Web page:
Our procedure to form the iine lines, perforations or other design on the selected areas of the thicker metal blanks will be understood from the following detailed description. The blank is ordinarily die cut from sheet or plate metal to the desired sizeand where required is shaped by suitable forming and stamping operations followed by buh'ing to produce smooth faces. These are then burnished with a fine abrasive to give fine toothed surfaces. At least one of these surfaces is then rendered light-sensitive by applying a solution of either cold top or hot top enamel, as hereinbefore described, each coat of the solution being dried before the subsequent coat is applied.

Subsequently the required design is projected on the sensitized coating thus formed on the blank by the use of a transparent negative. For this purpose a photograph of a drawing of the desired design may be prepared in such manner able plastic material may be used. After heatingV the plastic disk to soften it, it is placed under pressure between two of the stamped out metal blanks with which it is to be used and is allowed to set in this shape. To a face of th.s support the design in the form of a silver emulsion trans- Ier is stripped to complete the negative.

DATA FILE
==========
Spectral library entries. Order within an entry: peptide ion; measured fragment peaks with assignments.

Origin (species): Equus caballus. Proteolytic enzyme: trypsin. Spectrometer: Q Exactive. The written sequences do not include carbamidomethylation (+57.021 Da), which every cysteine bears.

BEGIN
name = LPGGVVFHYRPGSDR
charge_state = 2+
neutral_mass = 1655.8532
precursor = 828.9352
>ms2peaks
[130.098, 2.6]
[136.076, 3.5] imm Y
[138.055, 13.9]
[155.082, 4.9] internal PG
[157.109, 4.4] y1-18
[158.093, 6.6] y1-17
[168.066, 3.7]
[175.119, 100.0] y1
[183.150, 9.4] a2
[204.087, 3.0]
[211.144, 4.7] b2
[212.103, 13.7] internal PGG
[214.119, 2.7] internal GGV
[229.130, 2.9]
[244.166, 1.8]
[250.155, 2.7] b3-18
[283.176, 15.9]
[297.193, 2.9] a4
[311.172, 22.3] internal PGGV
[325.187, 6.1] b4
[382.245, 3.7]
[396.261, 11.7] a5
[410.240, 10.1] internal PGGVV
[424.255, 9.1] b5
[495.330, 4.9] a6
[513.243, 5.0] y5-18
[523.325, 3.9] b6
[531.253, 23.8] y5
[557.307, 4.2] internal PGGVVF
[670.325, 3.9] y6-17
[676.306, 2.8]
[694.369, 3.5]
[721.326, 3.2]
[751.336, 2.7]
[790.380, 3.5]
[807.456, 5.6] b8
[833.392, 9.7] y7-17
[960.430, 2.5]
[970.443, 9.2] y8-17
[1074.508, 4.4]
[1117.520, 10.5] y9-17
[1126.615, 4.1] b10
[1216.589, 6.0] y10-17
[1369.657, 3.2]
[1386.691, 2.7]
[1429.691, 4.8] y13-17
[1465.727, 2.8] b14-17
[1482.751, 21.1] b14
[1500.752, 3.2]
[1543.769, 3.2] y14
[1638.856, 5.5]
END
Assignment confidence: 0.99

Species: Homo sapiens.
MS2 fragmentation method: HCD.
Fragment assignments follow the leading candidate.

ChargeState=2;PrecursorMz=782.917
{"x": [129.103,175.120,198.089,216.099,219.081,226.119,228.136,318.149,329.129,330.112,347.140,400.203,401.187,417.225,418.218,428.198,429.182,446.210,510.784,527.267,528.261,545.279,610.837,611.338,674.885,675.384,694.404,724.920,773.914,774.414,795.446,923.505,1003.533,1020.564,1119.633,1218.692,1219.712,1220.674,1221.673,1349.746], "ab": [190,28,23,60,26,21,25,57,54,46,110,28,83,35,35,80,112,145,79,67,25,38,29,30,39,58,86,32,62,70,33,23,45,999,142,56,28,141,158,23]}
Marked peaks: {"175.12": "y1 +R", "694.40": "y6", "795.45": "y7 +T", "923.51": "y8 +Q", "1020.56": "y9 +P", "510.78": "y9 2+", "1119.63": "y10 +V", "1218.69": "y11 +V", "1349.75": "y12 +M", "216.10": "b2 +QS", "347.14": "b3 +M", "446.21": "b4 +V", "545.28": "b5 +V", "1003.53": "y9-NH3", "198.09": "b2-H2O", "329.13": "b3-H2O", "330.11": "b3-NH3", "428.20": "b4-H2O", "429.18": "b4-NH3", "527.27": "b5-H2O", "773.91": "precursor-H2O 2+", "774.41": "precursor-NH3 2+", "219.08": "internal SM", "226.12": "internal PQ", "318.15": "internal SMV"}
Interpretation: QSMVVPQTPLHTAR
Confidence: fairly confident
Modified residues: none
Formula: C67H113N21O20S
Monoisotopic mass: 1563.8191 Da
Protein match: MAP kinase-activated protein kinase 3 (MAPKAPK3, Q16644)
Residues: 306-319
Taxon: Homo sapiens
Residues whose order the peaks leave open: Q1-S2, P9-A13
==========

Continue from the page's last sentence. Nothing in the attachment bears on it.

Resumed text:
After this negative has dried it is held in contact with the sensitized coating of the metal blank in a suitable vacuum frame. Firm, uniform contact is thus maintained between the negative and the light sensitive coating on the metal blank Y while`the design is reproducedon the coating by such 'as thatdescribed with' reference' to the thinner blanks. This is applied until theiimage appears 'sharp and clean on the blank which is then washed in water and dried.` The image is now ready forV etching into the metal.